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Center for Economics and the Environment: Policy Series


This report summarizes the Heartland’s recent economic performance relative to the rest of the United States. I focus on two key economic indicators: total population change since 1969 and net domestic migration measured using earning capacity instead of population. I find that the Heartland’s metropolitan areas are significantly lagging the entire rest of the nation in working-age population and working-age earning capacity growth. I also find that the Heartland’s non-metropolitan areas are in absolute decline when viewed through the lens of working-age population and earning capacity. Unlike the metropolitan performance, however, there is nothing exceptional about the non-metropolitan decline. My analysis indicates that Missouri’s rural areas are performing slightly better than the region and most neighboring states.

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William H. Rogers is an economist at John Ward Economics and a Lecturer of Economics at the University of Missouri-St. Louis. Acknowledgements: I would like to thank Rik Hafer for his helpful suggestions and careful reading of previous versions of this paper.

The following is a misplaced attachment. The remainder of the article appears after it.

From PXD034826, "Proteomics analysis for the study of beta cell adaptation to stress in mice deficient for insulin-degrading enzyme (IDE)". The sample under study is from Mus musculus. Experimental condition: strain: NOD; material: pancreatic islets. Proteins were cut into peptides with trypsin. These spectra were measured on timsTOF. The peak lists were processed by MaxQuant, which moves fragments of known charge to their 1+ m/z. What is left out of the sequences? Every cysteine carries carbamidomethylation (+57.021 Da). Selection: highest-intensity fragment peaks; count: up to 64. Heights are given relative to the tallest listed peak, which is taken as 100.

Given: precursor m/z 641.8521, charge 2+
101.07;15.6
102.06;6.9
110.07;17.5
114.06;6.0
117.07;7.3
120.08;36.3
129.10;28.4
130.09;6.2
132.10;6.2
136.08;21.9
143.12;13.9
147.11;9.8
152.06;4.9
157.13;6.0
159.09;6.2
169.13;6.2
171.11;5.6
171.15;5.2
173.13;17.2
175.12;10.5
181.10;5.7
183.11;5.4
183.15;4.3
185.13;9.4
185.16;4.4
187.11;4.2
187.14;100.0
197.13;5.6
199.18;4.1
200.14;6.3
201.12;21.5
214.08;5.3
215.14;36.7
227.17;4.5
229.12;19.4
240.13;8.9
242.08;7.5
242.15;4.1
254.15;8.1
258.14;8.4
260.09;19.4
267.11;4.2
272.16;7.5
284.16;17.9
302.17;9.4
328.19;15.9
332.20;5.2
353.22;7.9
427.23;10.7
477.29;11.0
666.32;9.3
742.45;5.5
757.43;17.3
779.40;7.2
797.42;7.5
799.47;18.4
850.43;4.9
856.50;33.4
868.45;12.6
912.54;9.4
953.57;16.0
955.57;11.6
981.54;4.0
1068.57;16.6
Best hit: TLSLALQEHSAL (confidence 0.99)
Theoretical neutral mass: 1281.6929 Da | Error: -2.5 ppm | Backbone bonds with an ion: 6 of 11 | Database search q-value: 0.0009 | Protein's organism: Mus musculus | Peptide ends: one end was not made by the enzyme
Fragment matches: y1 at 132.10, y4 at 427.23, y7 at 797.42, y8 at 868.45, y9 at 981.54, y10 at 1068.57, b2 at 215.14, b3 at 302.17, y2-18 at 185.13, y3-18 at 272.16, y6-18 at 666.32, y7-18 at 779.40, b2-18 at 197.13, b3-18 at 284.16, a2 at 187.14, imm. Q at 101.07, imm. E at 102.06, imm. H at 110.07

Funding for this study was made possible by the Hammond Institute's Center for Economics and the Environment, Lindenwood University.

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Creative Commons Attribution-NonCommercial-ShareAlike 4.0 International License
This work is licensed under a Creative Commons Attribution-NonCommercial-Share Alike 4.0 International License.